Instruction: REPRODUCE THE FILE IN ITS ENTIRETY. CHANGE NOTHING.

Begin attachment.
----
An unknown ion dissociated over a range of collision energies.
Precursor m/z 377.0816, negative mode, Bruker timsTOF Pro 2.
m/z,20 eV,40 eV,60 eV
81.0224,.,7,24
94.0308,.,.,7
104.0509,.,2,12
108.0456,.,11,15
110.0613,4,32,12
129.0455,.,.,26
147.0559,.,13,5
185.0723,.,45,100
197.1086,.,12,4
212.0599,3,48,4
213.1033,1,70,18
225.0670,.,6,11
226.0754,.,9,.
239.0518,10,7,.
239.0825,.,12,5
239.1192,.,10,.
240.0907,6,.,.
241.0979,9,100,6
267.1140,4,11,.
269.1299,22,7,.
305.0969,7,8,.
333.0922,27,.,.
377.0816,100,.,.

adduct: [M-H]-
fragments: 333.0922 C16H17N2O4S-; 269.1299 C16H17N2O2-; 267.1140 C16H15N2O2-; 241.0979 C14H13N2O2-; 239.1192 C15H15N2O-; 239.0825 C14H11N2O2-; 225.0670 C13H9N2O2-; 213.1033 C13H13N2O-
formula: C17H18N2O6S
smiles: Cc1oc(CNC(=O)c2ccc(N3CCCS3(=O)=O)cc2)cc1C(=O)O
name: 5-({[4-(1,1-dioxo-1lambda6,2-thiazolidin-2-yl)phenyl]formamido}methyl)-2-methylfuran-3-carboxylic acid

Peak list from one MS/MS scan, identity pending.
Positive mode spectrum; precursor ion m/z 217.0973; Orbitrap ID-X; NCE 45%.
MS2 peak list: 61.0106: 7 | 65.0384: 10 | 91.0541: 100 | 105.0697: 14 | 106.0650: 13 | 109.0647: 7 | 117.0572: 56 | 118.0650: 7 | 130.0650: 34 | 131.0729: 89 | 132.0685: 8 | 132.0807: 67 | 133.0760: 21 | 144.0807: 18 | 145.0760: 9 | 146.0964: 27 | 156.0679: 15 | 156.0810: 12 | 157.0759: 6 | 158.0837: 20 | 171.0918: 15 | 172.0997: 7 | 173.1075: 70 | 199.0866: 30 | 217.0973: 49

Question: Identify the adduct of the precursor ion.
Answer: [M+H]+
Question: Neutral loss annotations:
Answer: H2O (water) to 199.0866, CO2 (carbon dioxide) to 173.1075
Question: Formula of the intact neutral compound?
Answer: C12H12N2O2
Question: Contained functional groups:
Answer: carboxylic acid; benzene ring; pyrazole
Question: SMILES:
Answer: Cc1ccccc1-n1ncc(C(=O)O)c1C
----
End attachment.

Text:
An unknown ion dissociated over a range of collision energies.
Precursor m/z 377.0816, negative mode, Bruker timsTOF Pro 2.
m/z,20 eV,40 eV,60 eV
81.0224,.,7,24
94.0308,.,.,7
104.0509,.,2,12
108.0456,.,11,15
110.0613,4,32,12
129.0455,.,.,26
147.0559,.,13,5
185.0723,.,45,100
197.1086,.,12,4
212.0599,3,48,4
213.1033,1,70,18
225.0670,.,6,11
226.0754,.,9,.
239.0518,10,7,.
239.0825,.,12,5
239.1192,.,10,.
240.0907,6,.,.
241.0979,9,100,6
267.1140,4,11,.
269.1299,22,7,.
305.0969,7,8,.
333.0922,27,.,.
377.0816,100,.,.

adduct: [M-H]-
fragments: 333.0922 C16H17N2O4S-; 269.1299 C16H17N2O2-; 267.1140 C16H15N2O2-; 241.0979 C14H13N2O2-; 239.1192 C15H15N2O-; 239.0825 C14H11N2O2-; 225.0670 C13H9N2O2-; 213.1033 C13H13N2O-
formula: C17H18N2O6S
smiles: Cc1oc(CNC(=O)c2ccc(N3CCCS3(=O)=O)cc2)cc1C(=O)O
name: 5-({[4-(1,1-dioxo-1lambda6,2-thiazolidin-2-yl)phenyl]formamido}methyl)-2-methylfuran-3-carboxylic acid

Peak list from one MS/MS scan, identity pending.
Positive mode spectrum; precursor ion m/z 217.0973; Orbitrap ID-X; NCE 45%.
MS2 peak list: 61.0106: 7 | 65.0384: 10 | 91.0541: 100 | 105.0697: 14 | 106.0650: 13 | 109.0647: 7 | 117.0572: 56 | 118.0650: 7 | 130.0650: 34 | 131.0729: 89 | 132.0685: 8 | 132.0807: 67 | 133.0760: 21 | 144.0807: 18 | 145.0760: 9 | 146.0964: 27 | 156.0679: 15 | 156.0810: 12 | 157.0759: 6 | 158.0837: 20 | 171.0918: 15 | 172.0997: 7 | 173.1075: 70 | 199.0866: 30 | 217.0973: 49

Question: Identify the adduct of the precursor ion.
Answer: [M+H]+
Question: Neutral loss annotations:
Answer: H2O (water) to 199.0866, CO2 (carbon dioxide) to 173.1075
Question: Formula of the intact neutral compound?
Answer: C12H12N2O2
Question: Contained functional groups:
Answer: carboxylic acid; benzene ring; pyrazole
Question: SMILES:
Answer: Cc1ccccc1-n1ncc(C(=O)O)c1C